Tuesday, May 8, 2012

Why It's Not Crazy to Go Long Here Now

Apparently, May is when the last of the madding crowds abandon southwest Florida and return to their homes up north. Maybe it's because the "feels like" temperature climbs into the low 90's before noon, or the letter from the Home Owners Association finally catches up to them and it's either take down that Rick Santorum for President sign in the front yard now or pay a $100 fine.

Whatever the reason, the result is that I can again ride my bicycle up to Fort Myers Beach without getting buzzed going over every bridge and stuck in stop-and-go insanity when you hit the high rises. Monday, I celebrated this new-found freedom by riding long.

I took the usual way, up through Pelican Bay to Vanderbilt Beach, and then up through Bonita Beach into the state park. All of the maladies that had kept me off the bike for the past two weeks were gone, and my legs felt springy. That wouldn't last, of course, since I ended up asking a lot of them.

Other than being a little warm, the day was perfect for a long ride. Winds were light in the morning, and only got up to a steady 5-10 mph in the afternoon. This gave me a tailwind for my ride north; coming back, the wind was more against me, but never really harsh.

The last time that I had done this route, I had turned back before the bridge over to the mainland. Traffic was bumper-to-bumper for a mile before, and it just made sense. This time, the roads were almost empty, even though it was about 9:30 am.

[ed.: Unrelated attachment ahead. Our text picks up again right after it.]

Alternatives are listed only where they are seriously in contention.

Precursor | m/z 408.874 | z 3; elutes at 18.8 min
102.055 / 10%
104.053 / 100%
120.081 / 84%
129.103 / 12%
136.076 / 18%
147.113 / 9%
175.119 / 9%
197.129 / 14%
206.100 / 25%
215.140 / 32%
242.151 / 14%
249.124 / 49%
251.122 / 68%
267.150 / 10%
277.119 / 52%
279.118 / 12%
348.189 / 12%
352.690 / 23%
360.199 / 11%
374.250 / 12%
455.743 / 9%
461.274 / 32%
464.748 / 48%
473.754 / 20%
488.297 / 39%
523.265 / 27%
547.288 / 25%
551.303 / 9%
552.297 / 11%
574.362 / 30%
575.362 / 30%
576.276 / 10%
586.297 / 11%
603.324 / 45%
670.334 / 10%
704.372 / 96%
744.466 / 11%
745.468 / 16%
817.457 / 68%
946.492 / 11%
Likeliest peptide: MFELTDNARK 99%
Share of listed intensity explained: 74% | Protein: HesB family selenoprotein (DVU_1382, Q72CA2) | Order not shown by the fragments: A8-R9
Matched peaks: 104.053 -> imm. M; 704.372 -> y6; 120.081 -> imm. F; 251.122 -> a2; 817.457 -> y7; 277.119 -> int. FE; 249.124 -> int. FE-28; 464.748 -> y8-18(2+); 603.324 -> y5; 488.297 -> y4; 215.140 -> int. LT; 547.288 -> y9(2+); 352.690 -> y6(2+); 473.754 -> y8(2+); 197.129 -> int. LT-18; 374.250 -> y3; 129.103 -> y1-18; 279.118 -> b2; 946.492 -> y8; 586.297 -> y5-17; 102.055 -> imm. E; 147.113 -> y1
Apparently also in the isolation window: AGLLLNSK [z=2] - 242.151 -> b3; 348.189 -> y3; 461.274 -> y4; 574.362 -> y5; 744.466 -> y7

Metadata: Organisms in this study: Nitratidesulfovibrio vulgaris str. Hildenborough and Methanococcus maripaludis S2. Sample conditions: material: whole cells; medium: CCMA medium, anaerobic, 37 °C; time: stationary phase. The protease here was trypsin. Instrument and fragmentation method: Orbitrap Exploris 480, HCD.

The Naples Velo bike club does this route up to the bridge and back on most Saturday morning. For them, it's a 25-mph speed limit ride for the pack. Yes, that's not a typo -- we often have to yell at the guys in front when they take the pace up to 26 or 27 mph. Coming back, the speed limit is off, and it's usually 28-30 mph. There's a big sprint going over the bridge, and you're never going the kind of pace where you can slow down enough to pull out your camera and get a picture of all of the boats at anchor in the river.

Since I was having this much fun, I kept going. The next couple of miles are not really pleasant, as you have to ride on four-lane San Carlos Boulevard. Traffic was still light, though, and cars had no trouble moving over and leaving me a lane. Some did so grudgingly ... including one Lee County Sheriff's Deputy who failed to follow the three-foot law.

Summerlin Road also has no bike lane, and cars zip by at over 60 mph here. You can get on a multi-use trail on the other side of the road, but again traffic was light enough that I just took one of the lanes. After a couple of miles, you get to McGregor Boulevard -- which has a bike lane -- and climb the bridge towards Sanibel.